"But this all happened more than a hundred years ago," protested Rackham. "Does the current pope think there's 'too much freedom' in the American Church now?"
Pike and Mahony traded glances. "He did before he became pope," said Mahony. "We're not too sure now. We have to wait and see."
"My Jesuit friends are lying low," said Pike. "They have important things to say about freedom in the Church. But they won't publish anything that would test the pope's patience. Right, Sean?"
Sunnyhill said, "He who shoots and runs away lives to shoot another day."
"Exactly," said Mahony, "And I won't do anything that would test him either."
"Maybe," said Rackham, "you already have. When you set out on this new course of yours, you had to know you'd collide with Rome. Some men have greatness thrust upon them, Roger."
Mahony smiled. He recognized the allusion to Shakespeare's "Twelfth Night." Was Rackham implying he was another Malvolio? Playing to his pride?
He banished the thought when Rackham added an ominous afterthought, "But it will cost you."
MAHONY LEARNED THE COST only three nights later. Shortly after midnight on January 28, Mahony opened his browser's in-box and found an e-mail message from the Rome bureau chief of the Los Angeles Times. "Vatican preparing to put California under interdict. What would that mean in LA?"
Grimly, he hit the Reply button, typed four words—"Please tell me more," addressed a blind copy of his reply to Kowalski at Notre Dame, and hit Send. He'd expected some action from Rome. Perhaps a summons, to come speak to the pope. But not this. Not an interdict. Indeed, what would an interdict mean in 2009? Medieval popes used interdicts to punish entire nations. Was it Innocent III in the thirteenth century who put King John's England under interdict? And California—with 10 percent of the U.S. population and a GNP that surpassed all but five nations in the world—was very much like a nation.
He paced the floor for ten anxious minutes. Too late to phone anyone in California, too early to phone Kowalski in the Midwest. He tried to pray, but his prayers gave him no comfort, only questions. Maybe a midnight walk? Yes. He donned a navy blue jogging suit and laced up his Nikes, then strode out into the corridor. Deserted. No one in the elevator either. Emerging from the hospital unseen, he did a slow jog east on Sixth Street. Five minutes later, he found himself outside the apartment of Juana Margarita Obregón. Not sure why he was even there, he found himself hitting the call button on her apartment's intercom.
After a half-minute, he heard her puzzled voice. "Yes?"
"Come on!" he said. "It's Roger!"
Long pause. "Okay," she said. "You remember? Take the elevator to the third floor. Three C." yes, he remembered. He'd been there once before, when Juana Margarita Obregón had invited the A-team over for a Mexican buffet.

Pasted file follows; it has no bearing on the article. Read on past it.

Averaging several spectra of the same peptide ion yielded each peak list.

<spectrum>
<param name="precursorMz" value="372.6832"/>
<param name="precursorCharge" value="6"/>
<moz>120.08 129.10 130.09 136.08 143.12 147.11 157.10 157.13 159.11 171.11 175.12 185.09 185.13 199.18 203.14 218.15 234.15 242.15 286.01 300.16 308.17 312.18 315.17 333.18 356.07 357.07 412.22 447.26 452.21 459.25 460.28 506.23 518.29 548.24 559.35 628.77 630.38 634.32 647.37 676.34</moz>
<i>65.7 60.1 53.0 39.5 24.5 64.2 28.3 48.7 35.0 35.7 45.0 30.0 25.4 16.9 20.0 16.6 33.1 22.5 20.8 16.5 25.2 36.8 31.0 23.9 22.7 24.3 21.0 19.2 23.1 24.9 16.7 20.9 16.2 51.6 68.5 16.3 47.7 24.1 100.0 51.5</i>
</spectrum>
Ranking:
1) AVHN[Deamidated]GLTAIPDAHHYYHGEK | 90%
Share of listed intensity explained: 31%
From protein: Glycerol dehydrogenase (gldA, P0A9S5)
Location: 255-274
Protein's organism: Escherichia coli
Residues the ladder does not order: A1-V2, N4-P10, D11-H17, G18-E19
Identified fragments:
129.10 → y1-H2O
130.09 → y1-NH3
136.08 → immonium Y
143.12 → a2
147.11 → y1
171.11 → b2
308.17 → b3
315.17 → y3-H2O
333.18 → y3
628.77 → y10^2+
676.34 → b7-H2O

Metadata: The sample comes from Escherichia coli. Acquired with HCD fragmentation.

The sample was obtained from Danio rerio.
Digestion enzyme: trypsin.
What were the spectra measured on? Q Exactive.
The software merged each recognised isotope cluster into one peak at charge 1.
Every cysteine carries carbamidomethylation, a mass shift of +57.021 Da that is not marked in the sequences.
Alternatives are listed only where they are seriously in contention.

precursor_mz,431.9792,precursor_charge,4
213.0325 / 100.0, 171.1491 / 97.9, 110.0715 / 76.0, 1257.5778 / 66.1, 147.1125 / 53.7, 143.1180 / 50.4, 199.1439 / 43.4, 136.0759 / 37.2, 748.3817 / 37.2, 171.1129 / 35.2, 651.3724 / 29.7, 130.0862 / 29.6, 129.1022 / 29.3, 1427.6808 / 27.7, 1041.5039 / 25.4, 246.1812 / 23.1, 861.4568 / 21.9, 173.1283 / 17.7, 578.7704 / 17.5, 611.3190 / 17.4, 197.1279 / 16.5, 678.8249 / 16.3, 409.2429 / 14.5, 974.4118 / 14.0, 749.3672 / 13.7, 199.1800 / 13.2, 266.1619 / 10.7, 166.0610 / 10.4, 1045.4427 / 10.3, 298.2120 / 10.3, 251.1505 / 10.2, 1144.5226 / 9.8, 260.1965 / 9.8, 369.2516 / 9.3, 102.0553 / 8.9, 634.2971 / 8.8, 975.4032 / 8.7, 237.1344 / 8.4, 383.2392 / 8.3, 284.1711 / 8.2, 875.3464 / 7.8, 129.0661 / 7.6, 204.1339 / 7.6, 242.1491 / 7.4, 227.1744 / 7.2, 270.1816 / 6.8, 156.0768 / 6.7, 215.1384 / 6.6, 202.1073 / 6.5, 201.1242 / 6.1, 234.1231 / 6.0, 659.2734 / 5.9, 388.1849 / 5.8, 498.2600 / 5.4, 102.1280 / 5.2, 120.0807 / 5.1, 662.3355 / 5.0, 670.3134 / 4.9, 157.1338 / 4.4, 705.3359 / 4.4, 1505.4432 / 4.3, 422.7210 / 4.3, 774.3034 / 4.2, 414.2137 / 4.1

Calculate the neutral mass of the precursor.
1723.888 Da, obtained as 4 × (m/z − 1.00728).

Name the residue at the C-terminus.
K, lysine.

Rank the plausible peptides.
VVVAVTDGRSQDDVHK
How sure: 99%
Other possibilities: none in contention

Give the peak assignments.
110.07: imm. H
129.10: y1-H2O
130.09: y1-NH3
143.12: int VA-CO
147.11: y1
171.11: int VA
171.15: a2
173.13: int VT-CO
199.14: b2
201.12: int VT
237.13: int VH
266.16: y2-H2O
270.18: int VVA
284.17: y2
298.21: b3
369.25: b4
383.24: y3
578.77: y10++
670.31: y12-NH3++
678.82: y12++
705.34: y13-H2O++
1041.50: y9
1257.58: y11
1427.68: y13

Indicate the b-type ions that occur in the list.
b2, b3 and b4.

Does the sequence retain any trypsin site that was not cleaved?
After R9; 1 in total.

When she ushered him in, she was wearing a white cotton sleep-shirt, no shoes, no slippers. No makeup. Flawless olive complexion. Nice bosom. He couldn't help thinking she looked sexy—sexy at sixty. He tamped down the thought. What did that have to do with anything? "I just got an e-mail from the Times in Rome," he announced. "An interdict is headed our way."
"Dio mio! Interdict. Is that something like excommunication?"
"Something like that. It's a kind of sacramental freeze. The people will be denied the sacraments, as long as the interdict is in place."
"I am not sure I get the point. Is this like a teacher makes the whole class stay after school until the kid who threw the eraser owns up—"
"That seems extreme." She was in the kitchen pouring them both a glass of sherry.
"Uh huh. In medieval Europe, popes used the interdict to make rulers do what they wanted. It was a political move. Under an interdict, the people were supposed to put the pressure on their rulers to knuckle under."
"Who is the ruler here?"
"Good question. In the American Church, it wouldn't be the president of the United States. We have separation of Church and State."
"And in medieval times, did they knuckle under?"
"Apparently so, in Catholic Europe. Those were the days when popes could assert their power over kings and princes. And when the kings and princes let them."
"But today? An interdict laid on the whole U.S.?"
"My e-mail note from the Times' reporter in Rome said only California."
"Why the whole state?"
"Earlier this week, most of the California bishops voted to support me in the Sister Phoebe matter. They've all got some Sister Phoebes in their midst. And they like what these Phoebes are doing. They've solved the priest shortage and ended the Eucharistic famine. In the long run, that could mean no more priests for the pope to order about. I imagine he is saying, 'Today, California. Tomorrow, the world.' Maybe he wants to cut off this revolt with as much force as he can?"
She made a face. "Sounds like the pope thinks he has the Eucharistic franchise for the whole world. No one can make Jesus without his permission?"